Friday, October 28, 2016

Links worth sharing

Several people have emailed me with links and quotations over the last few weeks that seem appropriate to share.

S. sent several links related to Election. The first is a letter by J. N. Darby:

This fresh breaking out of the doctrine of free-will helps on the doctrine of the natural man's pretension not to be entirely lost, for that is really what it amounts to. All men who have never been deeply convinced of sin, all persons with whom this conviction is based upon gross and outward sins, believe more or less in free-will. You know that it is the dogma of the Wesleyans, of all reasoners, of all philosophers. But this idea completely changes all the idea of Christianity and entirely perverts it.
The entire letter is on the STEM website.

Another from S. was this gem: an article entitled "Early Brethren Leaders and the Question of Calvinism" by Mark R. Stevenson. It's very interesting. The article considers current teaching among "open brethren" in comparison with "early brethren" when it comes to the question of Calvinism. It's more academic than I'd normally read, but it definitely grabbed my attention.

Rodger sent a link to an article on "New" and "Old" in Scripture:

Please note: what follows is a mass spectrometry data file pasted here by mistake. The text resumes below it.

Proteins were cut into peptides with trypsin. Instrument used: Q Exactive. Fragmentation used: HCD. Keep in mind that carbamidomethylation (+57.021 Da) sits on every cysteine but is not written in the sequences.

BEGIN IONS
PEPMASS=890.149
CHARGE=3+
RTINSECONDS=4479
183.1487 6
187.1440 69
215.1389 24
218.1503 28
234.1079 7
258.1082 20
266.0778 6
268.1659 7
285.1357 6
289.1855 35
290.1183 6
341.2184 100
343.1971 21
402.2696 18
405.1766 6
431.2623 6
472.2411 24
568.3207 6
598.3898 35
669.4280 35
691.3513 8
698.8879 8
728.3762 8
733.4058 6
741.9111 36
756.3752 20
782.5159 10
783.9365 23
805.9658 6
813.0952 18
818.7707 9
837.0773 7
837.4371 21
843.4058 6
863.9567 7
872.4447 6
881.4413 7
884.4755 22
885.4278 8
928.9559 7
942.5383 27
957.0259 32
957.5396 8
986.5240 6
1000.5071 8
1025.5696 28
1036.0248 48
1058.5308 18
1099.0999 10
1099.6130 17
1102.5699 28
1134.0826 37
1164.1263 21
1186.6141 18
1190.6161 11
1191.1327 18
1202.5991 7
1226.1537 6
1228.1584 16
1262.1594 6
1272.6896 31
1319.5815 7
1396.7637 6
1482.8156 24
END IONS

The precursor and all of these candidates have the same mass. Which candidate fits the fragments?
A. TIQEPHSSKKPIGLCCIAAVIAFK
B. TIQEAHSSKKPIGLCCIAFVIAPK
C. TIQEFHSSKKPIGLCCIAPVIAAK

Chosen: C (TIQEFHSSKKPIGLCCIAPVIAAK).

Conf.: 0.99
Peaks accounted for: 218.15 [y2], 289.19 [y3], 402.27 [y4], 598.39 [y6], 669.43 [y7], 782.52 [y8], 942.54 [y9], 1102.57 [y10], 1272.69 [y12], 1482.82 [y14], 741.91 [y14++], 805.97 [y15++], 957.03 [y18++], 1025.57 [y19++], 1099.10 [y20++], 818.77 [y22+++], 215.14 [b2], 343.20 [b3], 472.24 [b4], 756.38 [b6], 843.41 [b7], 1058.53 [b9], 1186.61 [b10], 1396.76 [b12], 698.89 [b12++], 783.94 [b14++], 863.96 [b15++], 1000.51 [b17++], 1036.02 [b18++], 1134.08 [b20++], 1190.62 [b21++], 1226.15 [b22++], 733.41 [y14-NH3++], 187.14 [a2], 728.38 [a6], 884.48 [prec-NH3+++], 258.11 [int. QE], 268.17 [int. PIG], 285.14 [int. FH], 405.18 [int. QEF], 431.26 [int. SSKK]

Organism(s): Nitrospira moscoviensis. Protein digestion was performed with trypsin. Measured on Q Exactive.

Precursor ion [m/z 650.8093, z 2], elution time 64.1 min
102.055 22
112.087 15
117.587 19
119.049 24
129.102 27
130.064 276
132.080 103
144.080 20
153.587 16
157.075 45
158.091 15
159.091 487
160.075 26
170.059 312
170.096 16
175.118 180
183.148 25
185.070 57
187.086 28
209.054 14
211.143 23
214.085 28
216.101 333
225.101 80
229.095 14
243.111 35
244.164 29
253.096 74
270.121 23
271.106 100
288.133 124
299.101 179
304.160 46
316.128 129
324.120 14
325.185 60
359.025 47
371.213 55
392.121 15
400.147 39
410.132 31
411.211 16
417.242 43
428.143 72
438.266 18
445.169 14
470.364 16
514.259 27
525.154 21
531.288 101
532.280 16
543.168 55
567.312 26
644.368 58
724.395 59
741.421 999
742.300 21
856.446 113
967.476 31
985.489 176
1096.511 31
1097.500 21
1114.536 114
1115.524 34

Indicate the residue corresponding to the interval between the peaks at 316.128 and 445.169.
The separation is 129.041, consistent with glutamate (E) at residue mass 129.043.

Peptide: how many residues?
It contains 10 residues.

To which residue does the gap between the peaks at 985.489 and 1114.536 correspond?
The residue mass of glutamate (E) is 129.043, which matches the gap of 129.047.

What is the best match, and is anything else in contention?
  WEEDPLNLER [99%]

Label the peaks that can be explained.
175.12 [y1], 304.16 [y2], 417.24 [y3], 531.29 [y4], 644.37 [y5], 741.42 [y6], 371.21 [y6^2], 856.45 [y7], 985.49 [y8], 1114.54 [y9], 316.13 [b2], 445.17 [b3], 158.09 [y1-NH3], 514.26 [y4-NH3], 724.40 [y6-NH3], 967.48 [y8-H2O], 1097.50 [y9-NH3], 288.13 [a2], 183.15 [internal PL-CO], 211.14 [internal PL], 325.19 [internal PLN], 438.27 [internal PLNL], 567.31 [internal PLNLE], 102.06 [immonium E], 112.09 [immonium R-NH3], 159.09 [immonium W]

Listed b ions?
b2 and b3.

It may be helpful to point out that there are four new things in Christianity — the new covenant, the new man, the new birth and new creation. In contrast to the new covenant we read of the old covenant, and in contrast to the new man we read of the old man. Yet we do not read of old birth in contrast to new birth, nor old creation in contrast to new creation. The reason being that when God styles a thing old He has done with it. In the cross of Christ both the old covenant and the old man were brought to an end judicially in view of the bringing in of the new covenant and the new man, but God has not yet done with the first birth or the first creation. We sometimes use the expression "old creation," but this term is not found in Scripture. The nearest approach to it is in Hebrews 1:11, "they shall wax old," but the actual term "old creation" is not used. We are thus still connected with the first birth and can glorify God in it; and He will yet fill the first creation with His glory as the waters cover the sea. Habakkuk 2:14.
Again, the whole article is on the STEM website. This one caught my attention because I frequently use terms like "old creation".

I've been meaning to post this quote about J. N. Darby by William R. Newell from Romans Verse-by-Verse:

We know what debt under God all those who have the truth today owe to Darby, through whom God recovered more truth belonging to the Church of God, than through any other man since Paul, and whose writings are today the greatest treasure of truth and safeguard against error known to instructed believers.
Romans Verse-by-Verse, Chapter 12 (last checked 2016-10-28).

I wrote a blog post for my friend Scott's Digital Sojourner about reading Collected Writings of J. N. Darby. I should have included that quote, although it's likely I hadn't found it yet. Romans Verse-by-Verse is an incredible book, but it took me several years to read it through. In fact, I was given the book in 1996 and didn't finish reading it until 2015 or so...

1 comment:

Rodger Goertzen said...

The same distinctions made by George Davison above, can be found in this article by James McBroom, and it is a wonderful read: http://www.stempublishing.com/authors/mcbroom/Creation_and_New_Creation.html